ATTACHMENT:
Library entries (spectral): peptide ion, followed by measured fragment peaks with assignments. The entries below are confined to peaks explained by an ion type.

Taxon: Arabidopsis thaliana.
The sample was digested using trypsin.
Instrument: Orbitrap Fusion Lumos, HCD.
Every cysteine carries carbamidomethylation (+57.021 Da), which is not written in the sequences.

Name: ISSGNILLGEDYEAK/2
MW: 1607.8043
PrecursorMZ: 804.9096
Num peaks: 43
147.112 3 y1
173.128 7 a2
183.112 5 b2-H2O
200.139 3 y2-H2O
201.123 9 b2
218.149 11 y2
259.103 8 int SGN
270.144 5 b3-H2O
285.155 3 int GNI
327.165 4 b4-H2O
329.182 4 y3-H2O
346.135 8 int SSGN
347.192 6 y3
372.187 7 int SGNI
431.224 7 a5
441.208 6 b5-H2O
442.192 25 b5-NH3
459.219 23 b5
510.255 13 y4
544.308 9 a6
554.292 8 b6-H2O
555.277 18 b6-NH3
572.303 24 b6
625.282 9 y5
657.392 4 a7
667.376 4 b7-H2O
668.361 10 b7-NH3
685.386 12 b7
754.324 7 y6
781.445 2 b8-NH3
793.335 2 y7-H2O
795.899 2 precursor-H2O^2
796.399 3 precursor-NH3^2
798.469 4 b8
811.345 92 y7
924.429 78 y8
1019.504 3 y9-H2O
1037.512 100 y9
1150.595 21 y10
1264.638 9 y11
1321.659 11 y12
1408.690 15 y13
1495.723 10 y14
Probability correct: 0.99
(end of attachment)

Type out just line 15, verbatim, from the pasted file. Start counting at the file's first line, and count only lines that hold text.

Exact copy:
218.149 11 y2